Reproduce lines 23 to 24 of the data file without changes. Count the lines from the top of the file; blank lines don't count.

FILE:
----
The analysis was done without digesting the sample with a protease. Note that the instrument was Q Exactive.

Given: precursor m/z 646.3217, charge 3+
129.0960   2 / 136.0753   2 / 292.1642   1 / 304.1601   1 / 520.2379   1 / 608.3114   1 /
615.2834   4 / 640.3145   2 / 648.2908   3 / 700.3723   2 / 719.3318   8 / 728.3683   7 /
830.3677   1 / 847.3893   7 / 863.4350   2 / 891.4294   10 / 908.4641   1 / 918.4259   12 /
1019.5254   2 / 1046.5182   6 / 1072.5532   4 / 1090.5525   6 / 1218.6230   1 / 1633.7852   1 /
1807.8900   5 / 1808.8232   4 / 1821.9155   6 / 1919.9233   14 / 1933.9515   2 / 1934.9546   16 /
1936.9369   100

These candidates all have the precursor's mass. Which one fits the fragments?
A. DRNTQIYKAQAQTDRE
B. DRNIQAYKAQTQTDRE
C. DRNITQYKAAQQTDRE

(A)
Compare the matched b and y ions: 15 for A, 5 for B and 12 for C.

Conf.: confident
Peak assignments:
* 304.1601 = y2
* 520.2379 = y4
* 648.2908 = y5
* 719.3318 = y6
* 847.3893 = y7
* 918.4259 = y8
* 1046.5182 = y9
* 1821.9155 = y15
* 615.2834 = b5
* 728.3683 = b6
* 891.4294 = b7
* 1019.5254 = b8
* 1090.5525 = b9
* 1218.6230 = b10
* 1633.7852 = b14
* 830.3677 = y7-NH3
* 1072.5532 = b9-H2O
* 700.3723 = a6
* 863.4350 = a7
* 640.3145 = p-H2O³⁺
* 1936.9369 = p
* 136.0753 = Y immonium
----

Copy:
* 1046.5182 = y9
* 1821.9155 = y15